The 'W' case... a transgender woman's right to marry
The case in short.
'W' a young Hong Kong Chinese transgender woman (post-op), wanted to marry her boyfriend. She was told Hong Kong law did not allow this, on the grounds that she was legally a man, that her partner was a man, and that same-sex marriage is not allowed in Hong Kong. She sought a judicial review of this policy, arguing that:
a. she should be regarded as a woman for the purposes of the Marriage Ordinance of Hong Kong and that, if this was not possible,
b. the Marriage Ordinance should be ruled as violating her rights under Hong Kong's Bill of Rights Ordinance, as well as Hong Kong's Basic Law.
The Judge's decision, and associated documents
The Judge's decision (5th Oct 2010) (denying both arguments in her case, and upholding the government's policy on transgender marriage).
A short summary of the Judge's 105 page ruling (Sam Winter) .
Fearing the Slippery Slope: a transsexual marriage case in Hong Kong. A careful social and legal analysis by Professor Doug Sanders, a human rights legal scholar at the Faculty of Law, Chulalongkorn University, Thailand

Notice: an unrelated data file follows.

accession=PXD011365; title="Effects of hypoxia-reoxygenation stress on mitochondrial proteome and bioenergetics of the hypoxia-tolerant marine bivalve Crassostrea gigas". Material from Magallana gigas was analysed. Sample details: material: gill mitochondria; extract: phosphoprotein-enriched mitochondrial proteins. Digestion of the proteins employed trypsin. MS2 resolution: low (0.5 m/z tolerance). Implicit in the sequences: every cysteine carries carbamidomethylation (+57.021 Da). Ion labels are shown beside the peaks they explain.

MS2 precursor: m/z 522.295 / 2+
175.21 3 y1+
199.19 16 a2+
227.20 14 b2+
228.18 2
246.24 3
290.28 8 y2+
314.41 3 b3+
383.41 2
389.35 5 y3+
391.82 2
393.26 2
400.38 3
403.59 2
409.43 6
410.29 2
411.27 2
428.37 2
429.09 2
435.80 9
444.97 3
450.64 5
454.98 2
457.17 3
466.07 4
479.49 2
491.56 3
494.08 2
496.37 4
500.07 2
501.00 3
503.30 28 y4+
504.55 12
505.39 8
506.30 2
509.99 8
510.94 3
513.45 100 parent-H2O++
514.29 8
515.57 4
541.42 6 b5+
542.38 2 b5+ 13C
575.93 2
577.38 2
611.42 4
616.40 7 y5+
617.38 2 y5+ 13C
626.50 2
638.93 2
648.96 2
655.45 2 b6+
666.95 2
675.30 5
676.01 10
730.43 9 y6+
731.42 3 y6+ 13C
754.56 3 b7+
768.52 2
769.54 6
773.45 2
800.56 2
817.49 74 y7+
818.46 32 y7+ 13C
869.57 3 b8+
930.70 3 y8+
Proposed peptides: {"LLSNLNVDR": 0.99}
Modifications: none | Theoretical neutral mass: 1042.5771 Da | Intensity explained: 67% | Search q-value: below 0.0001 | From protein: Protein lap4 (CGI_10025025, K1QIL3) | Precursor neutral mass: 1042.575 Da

Editorial in South China Morning Post (SCMP: Hong Kong's leading English language newspaper) criticises the decision (7/10/10)
Public bias in private lives. Stephen Vines, social and political commentator (published in the SCMP, 10/10/10)
Next the right to Marry. Robyn Emerton, human rights legal scholar, formerly of the Faculty of Law, University of Hong Kong, Facu) (published in the SCMP, 14/10/10))
A March over the Years towards Choice. Marco Wan, legal scholar, Faculty of Law, University of Hong Kong (published in the SCMP, 20/10/10)
“A Man and a Woman.” Really? John Erni. teaches cultural studies and human rights at Lingnan University, Hong Kong. Draft of a paper to appear in Dim Sum (uploaded here 19/11/10),
(....the case is expected to go to Appeal)